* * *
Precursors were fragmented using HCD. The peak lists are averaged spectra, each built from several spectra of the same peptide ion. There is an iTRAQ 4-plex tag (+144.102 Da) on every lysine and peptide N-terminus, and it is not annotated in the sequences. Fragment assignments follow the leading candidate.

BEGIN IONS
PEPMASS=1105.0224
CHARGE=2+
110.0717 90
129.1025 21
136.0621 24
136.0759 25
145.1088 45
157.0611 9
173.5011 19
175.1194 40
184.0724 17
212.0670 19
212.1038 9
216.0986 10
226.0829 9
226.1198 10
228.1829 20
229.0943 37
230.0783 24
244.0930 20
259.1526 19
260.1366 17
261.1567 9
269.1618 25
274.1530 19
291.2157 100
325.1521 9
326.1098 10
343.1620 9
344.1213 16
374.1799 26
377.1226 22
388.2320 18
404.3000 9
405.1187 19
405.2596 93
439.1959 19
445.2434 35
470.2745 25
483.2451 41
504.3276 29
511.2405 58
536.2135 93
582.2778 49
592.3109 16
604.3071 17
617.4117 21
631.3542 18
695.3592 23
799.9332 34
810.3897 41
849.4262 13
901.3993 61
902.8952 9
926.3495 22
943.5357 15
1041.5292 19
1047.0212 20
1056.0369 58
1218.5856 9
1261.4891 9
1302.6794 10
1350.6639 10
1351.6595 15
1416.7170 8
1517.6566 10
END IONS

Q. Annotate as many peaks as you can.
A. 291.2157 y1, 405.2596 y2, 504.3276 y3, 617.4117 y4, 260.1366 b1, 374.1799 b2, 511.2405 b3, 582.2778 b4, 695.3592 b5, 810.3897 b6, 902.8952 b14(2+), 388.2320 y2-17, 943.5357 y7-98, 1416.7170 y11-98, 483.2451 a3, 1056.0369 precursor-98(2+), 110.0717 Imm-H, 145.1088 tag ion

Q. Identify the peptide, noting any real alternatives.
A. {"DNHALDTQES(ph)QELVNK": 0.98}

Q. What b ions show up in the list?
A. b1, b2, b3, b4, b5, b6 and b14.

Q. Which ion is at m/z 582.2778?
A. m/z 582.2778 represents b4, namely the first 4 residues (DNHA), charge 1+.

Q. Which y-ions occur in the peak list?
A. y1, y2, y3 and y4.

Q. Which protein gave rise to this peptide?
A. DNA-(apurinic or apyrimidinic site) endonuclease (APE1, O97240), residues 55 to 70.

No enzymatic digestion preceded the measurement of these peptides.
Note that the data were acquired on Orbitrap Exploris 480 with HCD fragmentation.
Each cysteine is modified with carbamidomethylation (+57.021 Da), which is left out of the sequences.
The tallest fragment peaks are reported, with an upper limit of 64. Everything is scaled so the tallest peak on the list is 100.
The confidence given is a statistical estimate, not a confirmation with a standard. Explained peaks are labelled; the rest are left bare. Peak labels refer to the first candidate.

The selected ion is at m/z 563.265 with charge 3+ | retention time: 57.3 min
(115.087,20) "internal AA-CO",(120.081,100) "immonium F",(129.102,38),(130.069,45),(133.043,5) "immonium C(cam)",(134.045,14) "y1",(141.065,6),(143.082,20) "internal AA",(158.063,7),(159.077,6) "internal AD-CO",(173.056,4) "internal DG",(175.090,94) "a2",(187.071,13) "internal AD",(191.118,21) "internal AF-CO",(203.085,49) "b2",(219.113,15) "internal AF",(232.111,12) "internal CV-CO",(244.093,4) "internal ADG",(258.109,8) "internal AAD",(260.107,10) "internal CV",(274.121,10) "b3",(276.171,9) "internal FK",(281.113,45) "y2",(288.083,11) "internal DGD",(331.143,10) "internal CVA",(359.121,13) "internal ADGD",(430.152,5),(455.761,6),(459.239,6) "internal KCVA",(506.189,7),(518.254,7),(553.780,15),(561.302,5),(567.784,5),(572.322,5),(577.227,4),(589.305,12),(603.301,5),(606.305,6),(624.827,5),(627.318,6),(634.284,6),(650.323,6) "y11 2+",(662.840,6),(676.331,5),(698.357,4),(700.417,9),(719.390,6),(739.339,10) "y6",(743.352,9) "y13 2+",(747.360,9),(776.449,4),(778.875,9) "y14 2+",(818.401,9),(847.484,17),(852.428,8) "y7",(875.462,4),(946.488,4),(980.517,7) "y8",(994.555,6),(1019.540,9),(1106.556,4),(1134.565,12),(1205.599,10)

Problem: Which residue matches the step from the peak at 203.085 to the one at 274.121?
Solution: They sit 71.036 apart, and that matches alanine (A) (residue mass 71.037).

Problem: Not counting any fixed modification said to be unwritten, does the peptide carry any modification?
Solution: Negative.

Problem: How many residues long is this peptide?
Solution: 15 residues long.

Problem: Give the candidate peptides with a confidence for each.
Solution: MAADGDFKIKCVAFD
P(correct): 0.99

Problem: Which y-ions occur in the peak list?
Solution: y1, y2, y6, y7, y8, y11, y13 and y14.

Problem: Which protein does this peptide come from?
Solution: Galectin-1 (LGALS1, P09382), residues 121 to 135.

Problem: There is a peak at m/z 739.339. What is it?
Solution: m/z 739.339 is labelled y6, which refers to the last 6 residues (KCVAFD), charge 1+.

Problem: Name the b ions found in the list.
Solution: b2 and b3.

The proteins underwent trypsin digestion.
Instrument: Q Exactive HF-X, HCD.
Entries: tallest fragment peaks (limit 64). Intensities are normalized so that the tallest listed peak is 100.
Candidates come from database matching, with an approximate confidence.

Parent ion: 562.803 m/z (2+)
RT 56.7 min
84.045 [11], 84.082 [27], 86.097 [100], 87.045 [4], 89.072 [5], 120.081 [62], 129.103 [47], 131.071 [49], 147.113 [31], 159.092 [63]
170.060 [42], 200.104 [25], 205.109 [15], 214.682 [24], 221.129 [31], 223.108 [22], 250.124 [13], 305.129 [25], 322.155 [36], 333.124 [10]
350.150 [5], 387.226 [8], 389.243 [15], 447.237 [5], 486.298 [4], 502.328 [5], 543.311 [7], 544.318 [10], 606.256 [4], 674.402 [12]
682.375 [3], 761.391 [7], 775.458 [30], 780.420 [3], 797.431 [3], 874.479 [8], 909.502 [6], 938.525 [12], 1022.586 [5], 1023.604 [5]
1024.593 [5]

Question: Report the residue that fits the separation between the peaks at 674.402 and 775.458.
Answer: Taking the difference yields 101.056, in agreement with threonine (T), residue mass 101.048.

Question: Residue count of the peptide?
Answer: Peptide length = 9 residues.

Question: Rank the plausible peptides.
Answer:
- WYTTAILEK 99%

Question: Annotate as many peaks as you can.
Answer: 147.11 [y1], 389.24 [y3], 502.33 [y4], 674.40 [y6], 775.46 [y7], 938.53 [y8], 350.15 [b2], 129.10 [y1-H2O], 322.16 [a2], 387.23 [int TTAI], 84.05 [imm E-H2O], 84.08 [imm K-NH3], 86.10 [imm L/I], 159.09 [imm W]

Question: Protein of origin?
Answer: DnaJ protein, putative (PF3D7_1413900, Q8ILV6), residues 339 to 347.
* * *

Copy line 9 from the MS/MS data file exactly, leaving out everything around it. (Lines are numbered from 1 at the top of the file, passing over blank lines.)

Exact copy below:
145.1088 45